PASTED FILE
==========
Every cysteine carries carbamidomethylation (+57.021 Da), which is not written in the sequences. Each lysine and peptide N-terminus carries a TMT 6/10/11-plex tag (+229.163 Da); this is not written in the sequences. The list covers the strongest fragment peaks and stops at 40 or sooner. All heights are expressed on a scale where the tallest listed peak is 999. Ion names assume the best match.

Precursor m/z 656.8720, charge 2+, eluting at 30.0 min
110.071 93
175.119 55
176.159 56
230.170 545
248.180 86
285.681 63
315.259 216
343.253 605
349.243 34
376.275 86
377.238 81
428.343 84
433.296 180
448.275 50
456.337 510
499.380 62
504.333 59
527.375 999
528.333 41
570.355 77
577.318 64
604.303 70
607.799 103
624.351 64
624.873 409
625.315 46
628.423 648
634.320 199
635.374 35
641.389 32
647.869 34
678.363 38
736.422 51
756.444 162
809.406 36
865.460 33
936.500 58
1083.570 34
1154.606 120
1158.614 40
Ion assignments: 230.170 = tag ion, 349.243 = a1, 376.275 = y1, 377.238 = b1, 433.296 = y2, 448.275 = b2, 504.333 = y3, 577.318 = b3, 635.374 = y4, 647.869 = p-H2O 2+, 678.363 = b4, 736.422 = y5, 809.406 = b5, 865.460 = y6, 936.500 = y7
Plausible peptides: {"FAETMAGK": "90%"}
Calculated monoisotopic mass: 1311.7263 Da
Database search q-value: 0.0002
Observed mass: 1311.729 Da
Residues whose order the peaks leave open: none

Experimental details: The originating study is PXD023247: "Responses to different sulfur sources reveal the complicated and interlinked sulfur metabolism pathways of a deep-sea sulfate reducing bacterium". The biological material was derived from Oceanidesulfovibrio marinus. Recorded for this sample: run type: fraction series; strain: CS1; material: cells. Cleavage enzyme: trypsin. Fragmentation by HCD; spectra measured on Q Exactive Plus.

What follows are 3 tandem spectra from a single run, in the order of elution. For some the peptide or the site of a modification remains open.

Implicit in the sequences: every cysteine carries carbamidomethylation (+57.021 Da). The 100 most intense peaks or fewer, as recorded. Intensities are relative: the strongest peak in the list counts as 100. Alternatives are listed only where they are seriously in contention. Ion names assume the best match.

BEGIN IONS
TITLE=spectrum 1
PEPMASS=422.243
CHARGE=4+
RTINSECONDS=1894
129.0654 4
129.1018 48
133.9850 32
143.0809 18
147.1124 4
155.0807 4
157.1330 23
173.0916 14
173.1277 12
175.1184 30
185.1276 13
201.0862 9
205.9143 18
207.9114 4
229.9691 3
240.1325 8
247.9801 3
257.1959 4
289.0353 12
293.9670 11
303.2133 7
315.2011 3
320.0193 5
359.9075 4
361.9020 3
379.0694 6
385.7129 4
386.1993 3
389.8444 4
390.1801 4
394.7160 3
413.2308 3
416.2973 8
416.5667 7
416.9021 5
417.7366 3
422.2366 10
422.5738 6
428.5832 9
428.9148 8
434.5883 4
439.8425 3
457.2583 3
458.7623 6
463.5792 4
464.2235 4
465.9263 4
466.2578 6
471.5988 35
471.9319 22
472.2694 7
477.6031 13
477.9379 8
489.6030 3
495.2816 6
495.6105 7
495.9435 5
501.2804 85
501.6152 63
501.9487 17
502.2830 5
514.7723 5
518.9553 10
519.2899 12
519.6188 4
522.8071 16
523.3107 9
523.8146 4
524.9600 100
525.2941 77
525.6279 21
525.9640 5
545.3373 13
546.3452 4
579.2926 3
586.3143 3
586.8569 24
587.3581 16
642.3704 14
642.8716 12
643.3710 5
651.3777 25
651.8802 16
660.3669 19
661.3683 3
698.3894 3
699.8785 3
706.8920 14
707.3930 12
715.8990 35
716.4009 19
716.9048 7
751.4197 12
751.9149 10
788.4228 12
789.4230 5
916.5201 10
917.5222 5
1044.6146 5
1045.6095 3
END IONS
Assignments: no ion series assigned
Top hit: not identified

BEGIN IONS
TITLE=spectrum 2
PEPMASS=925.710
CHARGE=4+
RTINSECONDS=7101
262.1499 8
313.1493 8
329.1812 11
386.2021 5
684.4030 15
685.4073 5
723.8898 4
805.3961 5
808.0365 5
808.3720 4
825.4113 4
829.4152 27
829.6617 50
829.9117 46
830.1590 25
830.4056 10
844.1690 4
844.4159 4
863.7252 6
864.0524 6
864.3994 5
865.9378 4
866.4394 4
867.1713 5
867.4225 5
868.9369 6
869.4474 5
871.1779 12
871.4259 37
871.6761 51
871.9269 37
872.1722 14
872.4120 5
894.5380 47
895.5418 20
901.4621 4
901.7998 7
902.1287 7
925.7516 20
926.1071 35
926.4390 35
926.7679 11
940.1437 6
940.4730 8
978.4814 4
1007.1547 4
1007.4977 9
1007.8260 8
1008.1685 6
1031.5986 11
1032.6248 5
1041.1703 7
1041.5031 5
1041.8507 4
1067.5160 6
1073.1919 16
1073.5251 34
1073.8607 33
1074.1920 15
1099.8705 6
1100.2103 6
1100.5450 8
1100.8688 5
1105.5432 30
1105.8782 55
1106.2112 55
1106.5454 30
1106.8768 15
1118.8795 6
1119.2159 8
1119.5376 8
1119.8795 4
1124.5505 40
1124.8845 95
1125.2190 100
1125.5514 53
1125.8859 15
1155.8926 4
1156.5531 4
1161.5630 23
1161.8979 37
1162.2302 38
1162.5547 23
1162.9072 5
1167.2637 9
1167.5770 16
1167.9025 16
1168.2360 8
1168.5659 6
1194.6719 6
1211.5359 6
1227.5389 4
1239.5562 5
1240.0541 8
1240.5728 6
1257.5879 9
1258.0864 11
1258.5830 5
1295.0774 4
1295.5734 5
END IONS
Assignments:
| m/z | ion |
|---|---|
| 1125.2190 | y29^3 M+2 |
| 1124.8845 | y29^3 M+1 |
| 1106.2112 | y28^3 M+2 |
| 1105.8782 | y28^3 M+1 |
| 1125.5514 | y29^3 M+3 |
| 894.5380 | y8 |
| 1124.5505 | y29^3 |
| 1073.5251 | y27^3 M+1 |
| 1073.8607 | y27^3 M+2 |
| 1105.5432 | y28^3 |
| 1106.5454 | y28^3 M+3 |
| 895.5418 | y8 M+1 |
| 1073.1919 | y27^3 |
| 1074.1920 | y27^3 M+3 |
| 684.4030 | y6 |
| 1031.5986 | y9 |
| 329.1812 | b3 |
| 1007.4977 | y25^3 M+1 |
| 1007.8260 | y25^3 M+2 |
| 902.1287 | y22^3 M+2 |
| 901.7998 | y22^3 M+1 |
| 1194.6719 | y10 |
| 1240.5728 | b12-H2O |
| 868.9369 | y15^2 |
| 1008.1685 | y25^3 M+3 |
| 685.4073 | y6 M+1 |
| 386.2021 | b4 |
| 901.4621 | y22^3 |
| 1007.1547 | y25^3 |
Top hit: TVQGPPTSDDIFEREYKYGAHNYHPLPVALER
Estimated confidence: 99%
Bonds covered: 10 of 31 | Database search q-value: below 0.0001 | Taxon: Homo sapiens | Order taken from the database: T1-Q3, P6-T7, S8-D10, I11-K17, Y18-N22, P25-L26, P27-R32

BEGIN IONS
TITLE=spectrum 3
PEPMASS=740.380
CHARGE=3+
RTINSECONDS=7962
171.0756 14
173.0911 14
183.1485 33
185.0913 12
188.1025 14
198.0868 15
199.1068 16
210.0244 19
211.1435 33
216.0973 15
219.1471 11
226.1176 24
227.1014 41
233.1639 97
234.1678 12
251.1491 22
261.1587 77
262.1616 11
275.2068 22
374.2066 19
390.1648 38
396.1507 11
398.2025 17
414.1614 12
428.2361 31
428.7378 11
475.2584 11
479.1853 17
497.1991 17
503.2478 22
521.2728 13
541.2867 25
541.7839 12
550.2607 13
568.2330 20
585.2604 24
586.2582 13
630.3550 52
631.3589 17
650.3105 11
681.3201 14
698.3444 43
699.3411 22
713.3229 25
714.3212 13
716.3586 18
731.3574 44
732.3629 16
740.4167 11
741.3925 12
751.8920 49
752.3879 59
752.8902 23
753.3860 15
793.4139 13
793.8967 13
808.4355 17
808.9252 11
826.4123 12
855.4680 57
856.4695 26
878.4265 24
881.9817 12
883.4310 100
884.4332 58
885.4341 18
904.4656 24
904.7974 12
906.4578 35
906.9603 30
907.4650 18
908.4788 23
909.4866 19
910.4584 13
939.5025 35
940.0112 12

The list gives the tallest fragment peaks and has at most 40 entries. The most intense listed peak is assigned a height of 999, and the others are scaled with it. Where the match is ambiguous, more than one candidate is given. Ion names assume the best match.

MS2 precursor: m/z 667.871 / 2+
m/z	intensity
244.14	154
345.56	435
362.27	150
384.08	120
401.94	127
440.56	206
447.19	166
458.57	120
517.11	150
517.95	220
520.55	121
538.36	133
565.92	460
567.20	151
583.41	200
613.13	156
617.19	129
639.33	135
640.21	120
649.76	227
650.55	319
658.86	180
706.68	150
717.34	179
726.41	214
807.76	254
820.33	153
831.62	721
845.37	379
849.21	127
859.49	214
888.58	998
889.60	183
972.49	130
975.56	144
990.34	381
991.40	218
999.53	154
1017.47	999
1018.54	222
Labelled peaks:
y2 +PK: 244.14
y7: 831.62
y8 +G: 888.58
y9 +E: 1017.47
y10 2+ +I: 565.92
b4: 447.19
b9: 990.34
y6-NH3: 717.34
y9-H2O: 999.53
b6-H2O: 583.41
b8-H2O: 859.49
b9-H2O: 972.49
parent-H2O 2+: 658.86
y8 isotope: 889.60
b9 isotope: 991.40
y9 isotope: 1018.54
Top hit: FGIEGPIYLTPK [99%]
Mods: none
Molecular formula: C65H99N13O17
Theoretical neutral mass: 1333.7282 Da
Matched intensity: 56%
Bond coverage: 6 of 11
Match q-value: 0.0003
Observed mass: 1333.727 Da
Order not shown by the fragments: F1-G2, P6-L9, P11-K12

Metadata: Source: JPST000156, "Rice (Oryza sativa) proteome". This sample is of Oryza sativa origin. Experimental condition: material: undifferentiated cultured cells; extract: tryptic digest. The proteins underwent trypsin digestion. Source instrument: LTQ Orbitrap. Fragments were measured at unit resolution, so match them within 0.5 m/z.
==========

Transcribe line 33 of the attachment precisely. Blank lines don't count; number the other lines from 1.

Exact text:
647.869 34